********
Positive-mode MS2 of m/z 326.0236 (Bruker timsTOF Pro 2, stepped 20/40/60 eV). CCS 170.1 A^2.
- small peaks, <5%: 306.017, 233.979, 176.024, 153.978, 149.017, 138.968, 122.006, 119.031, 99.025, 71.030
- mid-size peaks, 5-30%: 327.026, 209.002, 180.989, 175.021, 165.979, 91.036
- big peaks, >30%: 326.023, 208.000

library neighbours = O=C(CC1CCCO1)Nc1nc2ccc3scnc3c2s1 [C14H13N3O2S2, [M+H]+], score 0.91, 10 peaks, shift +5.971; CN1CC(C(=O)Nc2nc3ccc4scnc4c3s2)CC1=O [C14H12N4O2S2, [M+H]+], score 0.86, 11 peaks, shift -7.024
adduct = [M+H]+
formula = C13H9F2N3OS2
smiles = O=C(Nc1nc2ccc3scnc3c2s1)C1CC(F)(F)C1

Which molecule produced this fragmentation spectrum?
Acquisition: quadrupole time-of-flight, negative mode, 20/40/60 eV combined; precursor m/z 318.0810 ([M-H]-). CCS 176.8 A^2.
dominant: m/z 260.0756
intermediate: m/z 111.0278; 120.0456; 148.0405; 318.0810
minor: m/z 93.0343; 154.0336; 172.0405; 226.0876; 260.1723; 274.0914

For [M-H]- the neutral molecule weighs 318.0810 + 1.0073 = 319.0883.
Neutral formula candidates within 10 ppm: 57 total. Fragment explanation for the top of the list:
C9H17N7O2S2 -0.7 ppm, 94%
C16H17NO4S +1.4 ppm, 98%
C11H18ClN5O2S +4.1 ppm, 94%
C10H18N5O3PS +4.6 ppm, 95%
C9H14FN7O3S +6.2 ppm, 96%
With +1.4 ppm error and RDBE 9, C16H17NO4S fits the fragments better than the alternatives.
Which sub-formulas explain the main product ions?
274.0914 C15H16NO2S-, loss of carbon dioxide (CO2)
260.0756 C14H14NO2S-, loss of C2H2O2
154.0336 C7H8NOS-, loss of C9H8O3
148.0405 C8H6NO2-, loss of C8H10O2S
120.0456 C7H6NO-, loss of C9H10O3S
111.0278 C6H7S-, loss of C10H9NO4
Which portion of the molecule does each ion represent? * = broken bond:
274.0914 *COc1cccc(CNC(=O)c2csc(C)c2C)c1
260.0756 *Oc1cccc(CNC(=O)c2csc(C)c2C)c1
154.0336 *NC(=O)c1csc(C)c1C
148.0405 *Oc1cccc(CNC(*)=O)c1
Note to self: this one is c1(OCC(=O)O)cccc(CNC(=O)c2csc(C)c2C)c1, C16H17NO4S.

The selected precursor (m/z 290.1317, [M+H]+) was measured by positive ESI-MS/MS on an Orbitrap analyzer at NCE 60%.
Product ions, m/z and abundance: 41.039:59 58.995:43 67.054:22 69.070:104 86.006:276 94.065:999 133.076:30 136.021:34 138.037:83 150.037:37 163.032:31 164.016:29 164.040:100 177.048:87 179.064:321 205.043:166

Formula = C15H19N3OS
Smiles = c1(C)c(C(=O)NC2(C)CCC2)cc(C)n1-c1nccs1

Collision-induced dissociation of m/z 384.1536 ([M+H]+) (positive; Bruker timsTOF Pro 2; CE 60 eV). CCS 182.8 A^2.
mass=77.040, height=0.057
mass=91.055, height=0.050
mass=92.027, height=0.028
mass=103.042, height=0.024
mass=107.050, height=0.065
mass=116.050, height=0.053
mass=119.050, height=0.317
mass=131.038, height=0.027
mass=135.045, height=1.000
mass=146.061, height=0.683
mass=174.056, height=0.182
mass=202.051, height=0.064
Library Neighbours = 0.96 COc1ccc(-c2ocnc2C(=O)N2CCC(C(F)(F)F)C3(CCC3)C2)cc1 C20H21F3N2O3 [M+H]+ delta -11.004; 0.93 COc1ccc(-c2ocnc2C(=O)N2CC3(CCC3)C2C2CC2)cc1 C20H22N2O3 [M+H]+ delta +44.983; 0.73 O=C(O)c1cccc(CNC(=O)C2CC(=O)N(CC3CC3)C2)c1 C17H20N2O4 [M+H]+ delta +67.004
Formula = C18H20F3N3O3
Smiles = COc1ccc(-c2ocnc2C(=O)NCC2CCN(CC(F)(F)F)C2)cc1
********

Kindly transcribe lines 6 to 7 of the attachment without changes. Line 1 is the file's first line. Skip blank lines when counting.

adduct = [M+H]+
formula = C13H9F2N3OS2